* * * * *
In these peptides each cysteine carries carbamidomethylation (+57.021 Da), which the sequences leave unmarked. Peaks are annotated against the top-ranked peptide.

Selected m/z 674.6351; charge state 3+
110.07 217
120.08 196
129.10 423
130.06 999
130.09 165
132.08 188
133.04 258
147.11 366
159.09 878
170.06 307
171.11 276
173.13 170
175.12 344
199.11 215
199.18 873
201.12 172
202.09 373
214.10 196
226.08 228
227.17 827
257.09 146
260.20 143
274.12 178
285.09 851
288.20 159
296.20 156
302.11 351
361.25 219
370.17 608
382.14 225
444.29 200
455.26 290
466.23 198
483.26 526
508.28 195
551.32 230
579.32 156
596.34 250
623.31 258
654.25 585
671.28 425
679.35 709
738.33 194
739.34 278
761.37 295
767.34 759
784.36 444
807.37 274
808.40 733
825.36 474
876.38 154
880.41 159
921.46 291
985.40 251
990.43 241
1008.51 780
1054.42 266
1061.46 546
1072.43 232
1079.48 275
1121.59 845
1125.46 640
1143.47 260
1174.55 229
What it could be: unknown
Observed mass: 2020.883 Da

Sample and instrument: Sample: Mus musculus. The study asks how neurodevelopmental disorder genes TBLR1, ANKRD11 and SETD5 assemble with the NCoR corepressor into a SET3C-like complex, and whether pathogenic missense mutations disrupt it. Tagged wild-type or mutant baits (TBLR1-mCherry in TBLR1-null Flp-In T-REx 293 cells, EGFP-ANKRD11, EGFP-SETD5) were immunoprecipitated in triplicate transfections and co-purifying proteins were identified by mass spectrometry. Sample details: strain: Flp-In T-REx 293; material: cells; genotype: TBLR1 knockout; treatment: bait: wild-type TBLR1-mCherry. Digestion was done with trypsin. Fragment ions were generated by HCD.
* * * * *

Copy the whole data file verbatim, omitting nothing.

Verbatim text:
In these peptides each cysteine carries carbamidomethylation (+57.021 Da), which the sequences leave unmarked. Peaks are annotated against the top-ranked peptide.

Selected m/z 674.6351; charge state 3+
110.07 217
120.08 196
129.10 423
130.06 999
130.09 165
132.08 188
133.04 258
147.11 366
159.09 878
170.06 307
171.11 276
173.13 170
175.12 344
199.11 215
199.18 873
201.12 172
202.09 373
214.10 196
226.08 228
227.17 827
257.09 146
260.20 143
274.12 178
285.09 851
288.20 159
296.20 156
302.11 351
361.25 219
370.17 608
382.14 225
444.29 200
455.26 290
466.23 198
483.26 526
508.28 195
551.32 230
579.32 156
596.34 250
623.31 258
654.25 585
671.28 425
679.35 709
738.33 194
739.34 278
761.37 295
767.34 759
784.36 444
807.37 274
808.40 733
825.36 474
876.38 154
880.41 159
921.46 291
985.40 251
990.43 241
1008.51 780
1054.42 266
1061.46 546
1072.43 232
1079.48 275
1121.59 845
1125.46 640
1143.47 260
1174.55 229
What it could be: unknown
Observed mass: 2020.883 Da

Sample and instrument: Sample: Mus musculus. The study asks how neurodevelopmental disorder genes TBLR1, ANKRD11 and SETD5 assemble with the NCoR corepressor into a SET3C-like complex, and whether pathogenic missense mutations disrupt it. Tagged wild-type or mutant baits (TBLR1-mCherry in TBLR1-null Flp-In T-REx 293 cells, EGFP-ANKRD11, EGFP-SETD5) were immunoprecipitated in triplicate transfections and co-purifying proteins were identified by mass spectrometry. Sample details: strain: Flp-In T-REx 293; material: cells; genotype: TBLR1 knockout; treatment: bait: wild-type TBLR1-mCherry. Digestion was done with trypsin. Fragment ions were generated by HCD.